Six months after kicking off his Kill Bill revenge saga with Volume 1, Tarantino returned to theaters with its conclusion. Part kung fu brawl, part origin story, Kill Bill: Volume 2 fills in the blanks of its katana-wielding protagonist’s (Uma Thurman) past while she slices and dices her way to whatever passes for redemption. Clocking in at over four hours between the two installments, it’s a pretty hefty cinematic experience for something that boils down to a fairly simple tale, but most critics didn’t mind at all — in fact, Volume 2 performed nearly as well as its predecessor on the Tomatometer. As Jeremy Heilman of MovieMartyr argued, “The massive combination of the first and second Kill Bill movies stands as a testament to both Tarantino’s exceptional skill as a filmmaker and the possibilities of pop cinema.”
After a seemingly interminable six-year wait following Jackie Brown, Tarantino re-emerged with a blood-spattered martial arts epic so sprawling it needed to be chopped in half. Enter 2003’s Kill Bill: Volume 1, starring Uma Thurman as an assassin whose plans to leave the fold for a life of wedded bliss hit a snag when her mentor (David Carradine) decides he’d rather have her dead than retired, and sends her fellow killers-for-hire (played by Lucy Liu, Vivica A. Fox, Daryl Hannah, and Michael Madsen) to put a permanent stop to the nuptials. After watching Thurman’s take-no-prisoners performance, the New York Observer’s Andrew Sarris couldn’t help but say, “I would argue that, in a bizarre way, Mr. Tarantino empowers women as no action-genre director before him ever has.”
Three years after achieving “young Hollywood genius” status with Pulp Fiction, Quentin Tarantino re-emerged with Jackie Brown, a 154-minute adaptation of the Elmore Leonard novel Rum Punch that served as Tarantino’s homage to 1970s blaxploitation while resurrecting the career of one of the genre’s biggest stars: Pam Grier. Hitherto known for playing the title role in 1974’s Foxy Brown, Grier returned to the big screen in pretty good company, including Bridget Fonda, Robert Forster, Michael Keaton, Chris Tucker, Robert De Niro, and Pulp Fiction star Samuel L. Jackson. While it was ultimately a bit of a critical and commercial letdown after the raging success of Pulp Fiction, Jackie still proved a favorite for scribes like Chuck Rudolph of Matinee Magazine, who wrote that it “Achieves the soulful edge lacking from Tarantino’s previous efforts. Forster and Grier’s performances deserve to join the short-list of all-time greats.”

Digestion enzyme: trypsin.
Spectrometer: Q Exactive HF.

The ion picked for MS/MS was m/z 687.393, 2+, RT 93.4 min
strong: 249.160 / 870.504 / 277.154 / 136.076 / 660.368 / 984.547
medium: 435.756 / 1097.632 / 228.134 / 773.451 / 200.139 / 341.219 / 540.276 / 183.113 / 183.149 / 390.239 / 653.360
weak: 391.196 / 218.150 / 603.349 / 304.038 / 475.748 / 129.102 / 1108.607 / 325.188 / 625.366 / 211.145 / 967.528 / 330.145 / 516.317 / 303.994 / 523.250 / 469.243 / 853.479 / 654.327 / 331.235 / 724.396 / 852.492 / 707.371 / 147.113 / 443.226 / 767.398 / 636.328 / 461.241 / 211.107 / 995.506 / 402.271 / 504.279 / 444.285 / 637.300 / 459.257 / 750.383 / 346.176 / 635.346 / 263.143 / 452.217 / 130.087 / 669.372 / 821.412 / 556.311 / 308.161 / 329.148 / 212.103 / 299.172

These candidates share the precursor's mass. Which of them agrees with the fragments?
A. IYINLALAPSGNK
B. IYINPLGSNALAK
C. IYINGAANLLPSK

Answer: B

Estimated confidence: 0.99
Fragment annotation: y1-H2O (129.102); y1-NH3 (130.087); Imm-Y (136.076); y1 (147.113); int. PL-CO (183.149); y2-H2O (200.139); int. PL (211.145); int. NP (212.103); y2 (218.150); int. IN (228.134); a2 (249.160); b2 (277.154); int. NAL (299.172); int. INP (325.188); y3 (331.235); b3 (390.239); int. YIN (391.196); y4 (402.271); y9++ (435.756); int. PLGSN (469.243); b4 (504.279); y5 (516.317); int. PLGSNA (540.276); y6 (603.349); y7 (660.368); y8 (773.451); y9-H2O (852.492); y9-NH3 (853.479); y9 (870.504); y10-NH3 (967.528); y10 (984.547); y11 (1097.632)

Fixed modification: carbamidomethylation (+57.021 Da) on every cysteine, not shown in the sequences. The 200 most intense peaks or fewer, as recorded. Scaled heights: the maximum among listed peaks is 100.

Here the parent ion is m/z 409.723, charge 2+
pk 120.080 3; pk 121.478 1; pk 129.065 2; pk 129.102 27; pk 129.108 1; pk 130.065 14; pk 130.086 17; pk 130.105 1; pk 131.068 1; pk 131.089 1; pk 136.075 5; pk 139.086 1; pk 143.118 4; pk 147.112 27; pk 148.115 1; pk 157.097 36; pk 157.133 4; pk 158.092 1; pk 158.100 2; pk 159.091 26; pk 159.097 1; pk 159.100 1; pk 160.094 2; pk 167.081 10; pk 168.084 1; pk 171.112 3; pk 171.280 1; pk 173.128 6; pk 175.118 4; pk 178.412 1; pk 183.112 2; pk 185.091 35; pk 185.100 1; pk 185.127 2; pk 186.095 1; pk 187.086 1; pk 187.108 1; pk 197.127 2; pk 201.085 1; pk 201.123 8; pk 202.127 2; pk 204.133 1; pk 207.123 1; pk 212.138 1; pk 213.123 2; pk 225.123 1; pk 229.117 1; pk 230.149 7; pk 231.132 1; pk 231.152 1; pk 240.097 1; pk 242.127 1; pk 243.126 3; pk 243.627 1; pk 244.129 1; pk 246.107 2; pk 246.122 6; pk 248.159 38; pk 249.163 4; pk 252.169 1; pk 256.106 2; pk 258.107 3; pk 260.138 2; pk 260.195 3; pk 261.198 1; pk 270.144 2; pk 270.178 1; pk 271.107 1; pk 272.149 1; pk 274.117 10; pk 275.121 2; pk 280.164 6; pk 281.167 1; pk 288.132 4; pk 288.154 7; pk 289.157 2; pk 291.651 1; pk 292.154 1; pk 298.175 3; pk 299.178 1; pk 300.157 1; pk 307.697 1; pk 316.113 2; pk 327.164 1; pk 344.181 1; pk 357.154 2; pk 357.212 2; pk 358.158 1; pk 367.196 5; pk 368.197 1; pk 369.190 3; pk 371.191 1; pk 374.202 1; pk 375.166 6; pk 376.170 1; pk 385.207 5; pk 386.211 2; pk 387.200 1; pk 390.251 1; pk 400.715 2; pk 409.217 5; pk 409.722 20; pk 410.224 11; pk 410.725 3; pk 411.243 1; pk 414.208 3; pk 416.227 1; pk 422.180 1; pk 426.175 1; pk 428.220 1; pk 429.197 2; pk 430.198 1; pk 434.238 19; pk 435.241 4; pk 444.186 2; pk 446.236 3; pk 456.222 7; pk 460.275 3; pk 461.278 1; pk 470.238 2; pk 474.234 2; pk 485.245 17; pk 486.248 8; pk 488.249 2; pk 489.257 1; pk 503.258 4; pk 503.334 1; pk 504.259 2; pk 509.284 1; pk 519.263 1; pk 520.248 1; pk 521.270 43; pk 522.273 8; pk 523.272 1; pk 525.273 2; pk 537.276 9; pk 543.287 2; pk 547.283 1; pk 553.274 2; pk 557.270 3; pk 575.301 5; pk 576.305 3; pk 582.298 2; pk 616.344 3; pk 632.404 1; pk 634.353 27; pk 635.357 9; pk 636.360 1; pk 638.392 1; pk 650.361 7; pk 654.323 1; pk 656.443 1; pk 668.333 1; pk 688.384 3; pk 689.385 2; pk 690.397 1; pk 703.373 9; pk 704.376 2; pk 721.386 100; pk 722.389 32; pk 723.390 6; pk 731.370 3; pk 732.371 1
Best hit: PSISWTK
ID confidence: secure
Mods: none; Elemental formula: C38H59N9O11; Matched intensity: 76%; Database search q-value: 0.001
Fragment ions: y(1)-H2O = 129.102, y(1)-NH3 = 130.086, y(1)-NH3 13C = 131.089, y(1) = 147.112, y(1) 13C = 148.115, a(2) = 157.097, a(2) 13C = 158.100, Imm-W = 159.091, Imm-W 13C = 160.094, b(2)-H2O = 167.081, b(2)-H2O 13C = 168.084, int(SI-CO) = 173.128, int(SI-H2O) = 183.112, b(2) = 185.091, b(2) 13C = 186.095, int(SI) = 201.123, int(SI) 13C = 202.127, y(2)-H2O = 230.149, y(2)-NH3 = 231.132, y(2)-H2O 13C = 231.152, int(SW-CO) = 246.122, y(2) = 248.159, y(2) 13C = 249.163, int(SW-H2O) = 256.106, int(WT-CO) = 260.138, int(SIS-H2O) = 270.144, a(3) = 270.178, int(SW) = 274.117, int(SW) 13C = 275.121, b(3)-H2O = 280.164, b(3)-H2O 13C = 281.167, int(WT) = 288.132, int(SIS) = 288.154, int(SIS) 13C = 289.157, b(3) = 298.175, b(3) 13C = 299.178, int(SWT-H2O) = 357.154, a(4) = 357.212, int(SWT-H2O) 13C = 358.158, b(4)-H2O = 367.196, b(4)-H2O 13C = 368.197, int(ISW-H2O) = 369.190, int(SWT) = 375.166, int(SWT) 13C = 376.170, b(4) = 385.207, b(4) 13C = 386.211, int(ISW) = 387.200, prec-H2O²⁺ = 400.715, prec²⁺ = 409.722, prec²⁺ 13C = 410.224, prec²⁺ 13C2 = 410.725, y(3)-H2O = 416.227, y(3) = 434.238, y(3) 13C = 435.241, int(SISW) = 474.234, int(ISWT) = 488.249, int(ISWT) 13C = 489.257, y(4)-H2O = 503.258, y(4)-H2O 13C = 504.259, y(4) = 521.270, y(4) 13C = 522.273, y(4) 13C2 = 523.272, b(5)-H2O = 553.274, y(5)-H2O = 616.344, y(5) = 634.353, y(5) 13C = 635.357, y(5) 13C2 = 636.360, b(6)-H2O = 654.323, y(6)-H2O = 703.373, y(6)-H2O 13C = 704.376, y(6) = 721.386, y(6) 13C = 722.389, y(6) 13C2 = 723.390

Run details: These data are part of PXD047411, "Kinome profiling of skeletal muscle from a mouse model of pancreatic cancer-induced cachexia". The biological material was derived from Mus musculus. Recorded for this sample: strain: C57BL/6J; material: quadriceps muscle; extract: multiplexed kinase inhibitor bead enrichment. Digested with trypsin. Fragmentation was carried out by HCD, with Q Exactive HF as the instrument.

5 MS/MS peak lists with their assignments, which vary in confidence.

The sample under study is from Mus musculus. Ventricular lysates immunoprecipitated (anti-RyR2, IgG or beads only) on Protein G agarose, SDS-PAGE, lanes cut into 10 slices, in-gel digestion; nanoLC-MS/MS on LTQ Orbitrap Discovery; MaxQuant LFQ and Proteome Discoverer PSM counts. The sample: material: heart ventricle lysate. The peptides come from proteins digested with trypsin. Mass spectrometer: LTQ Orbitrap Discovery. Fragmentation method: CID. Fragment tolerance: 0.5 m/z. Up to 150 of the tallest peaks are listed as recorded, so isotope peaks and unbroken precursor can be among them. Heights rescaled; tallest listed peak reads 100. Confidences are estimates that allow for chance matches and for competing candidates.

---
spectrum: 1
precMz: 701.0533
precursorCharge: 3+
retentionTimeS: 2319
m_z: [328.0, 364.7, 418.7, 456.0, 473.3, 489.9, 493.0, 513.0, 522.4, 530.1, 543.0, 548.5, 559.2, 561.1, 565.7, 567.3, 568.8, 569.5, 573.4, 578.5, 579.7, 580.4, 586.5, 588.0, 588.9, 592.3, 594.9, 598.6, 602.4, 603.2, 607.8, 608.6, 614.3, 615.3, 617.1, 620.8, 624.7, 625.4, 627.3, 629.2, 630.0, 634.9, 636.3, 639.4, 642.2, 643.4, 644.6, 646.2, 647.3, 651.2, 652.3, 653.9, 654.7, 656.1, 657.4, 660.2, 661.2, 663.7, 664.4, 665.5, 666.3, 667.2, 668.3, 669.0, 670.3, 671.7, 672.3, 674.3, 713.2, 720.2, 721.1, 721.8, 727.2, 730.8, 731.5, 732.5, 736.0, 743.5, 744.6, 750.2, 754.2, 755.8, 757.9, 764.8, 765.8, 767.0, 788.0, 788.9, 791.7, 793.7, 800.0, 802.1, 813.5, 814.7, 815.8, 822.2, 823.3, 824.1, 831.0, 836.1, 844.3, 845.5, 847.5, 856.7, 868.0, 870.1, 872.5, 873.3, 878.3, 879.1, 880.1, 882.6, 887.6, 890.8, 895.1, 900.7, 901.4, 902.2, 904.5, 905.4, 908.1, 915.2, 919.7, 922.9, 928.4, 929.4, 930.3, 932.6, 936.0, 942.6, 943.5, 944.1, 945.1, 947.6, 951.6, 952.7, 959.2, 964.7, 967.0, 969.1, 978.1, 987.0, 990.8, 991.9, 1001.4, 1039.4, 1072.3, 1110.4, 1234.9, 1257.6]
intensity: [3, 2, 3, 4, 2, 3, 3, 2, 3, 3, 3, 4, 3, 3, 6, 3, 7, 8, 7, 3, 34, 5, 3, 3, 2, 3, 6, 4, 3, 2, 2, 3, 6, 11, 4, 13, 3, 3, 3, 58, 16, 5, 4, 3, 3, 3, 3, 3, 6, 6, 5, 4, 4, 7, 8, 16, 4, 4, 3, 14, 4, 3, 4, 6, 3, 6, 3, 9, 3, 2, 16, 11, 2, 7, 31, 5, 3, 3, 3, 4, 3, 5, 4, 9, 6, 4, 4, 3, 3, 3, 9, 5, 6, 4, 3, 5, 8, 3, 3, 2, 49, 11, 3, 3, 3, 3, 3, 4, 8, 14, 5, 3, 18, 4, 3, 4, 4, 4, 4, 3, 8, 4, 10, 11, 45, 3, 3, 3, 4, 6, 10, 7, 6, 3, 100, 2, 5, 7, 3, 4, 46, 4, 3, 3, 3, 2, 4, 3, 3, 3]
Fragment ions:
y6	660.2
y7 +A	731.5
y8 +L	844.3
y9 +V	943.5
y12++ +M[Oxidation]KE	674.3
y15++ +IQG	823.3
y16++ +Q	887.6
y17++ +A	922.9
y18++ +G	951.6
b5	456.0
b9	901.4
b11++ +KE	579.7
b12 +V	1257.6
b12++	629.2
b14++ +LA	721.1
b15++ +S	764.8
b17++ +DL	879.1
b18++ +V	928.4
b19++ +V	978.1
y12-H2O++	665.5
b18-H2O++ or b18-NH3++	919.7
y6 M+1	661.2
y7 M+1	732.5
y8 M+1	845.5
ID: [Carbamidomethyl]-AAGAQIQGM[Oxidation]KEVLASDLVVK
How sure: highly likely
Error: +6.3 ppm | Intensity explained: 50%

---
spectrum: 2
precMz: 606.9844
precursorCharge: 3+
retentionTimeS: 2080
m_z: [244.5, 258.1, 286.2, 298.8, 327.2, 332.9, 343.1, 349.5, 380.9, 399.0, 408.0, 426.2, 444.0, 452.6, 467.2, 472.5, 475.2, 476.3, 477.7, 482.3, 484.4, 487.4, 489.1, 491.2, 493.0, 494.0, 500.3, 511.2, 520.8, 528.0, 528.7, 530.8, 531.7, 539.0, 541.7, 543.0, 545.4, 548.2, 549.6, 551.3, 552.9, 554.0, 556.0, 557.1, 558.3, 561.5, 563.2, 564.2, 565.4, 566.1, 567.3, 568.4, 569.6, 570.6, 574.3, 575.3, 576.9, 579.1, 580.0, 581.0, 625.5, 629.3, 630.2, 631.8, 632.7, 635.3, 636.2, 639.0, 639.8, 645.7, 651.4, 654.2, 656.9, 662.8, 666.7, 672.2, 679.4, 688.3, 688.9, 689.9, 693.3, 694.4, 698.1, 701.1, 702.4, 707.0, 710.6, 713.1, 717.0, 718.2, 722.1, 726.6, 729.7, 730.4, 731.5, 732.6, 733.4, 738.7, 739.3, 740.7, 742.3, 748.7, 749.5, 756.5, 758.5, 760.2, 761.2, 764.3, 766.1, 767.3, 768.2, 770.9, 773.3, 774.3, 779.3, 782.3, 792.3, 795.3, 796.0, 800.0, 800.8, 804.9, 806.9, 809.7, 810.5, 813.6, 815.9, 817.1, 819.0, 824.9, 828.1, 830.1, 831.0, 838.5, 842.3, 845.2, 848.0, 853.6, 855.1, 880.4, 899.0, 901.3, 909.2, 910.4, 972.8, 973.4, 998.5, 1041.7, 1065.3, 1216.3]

Having entered the realm of social justice revenge fantasy with Inglourious Basterds, Tarantino basically remained there for Django Unchained, a pre-Civil War Western about a slave (Jamie Foxx) in an unorthodox partnership with a bounty hunter (Christoph Waltz) who needs his assistance to apprehend of a trio of outlaws — and is willing to not only grant his freedom in exchange, but help Django find and free his wife (Kerry Washington) from the clutches of a sadistic plantation owner (Leonardo DiCaprio). It’s the perfect setup for two hours and change of profane, gleefully violent action, and Tarantino more than delivers with a star-studded excoriation of systematic injustice that manages to treat its subject with something approaching the proper respect without sacrificing an ounce of momentum. The end result, wrote the Wall Street Journal’s Joe Morgenstern, is “Wildly extravagant, ferociously violent, ludicrously lurid and outrageously entertaining, yet also, remarkably, very much about the pernicious lunacy of racism and, yes, slavery’s singular horrors.”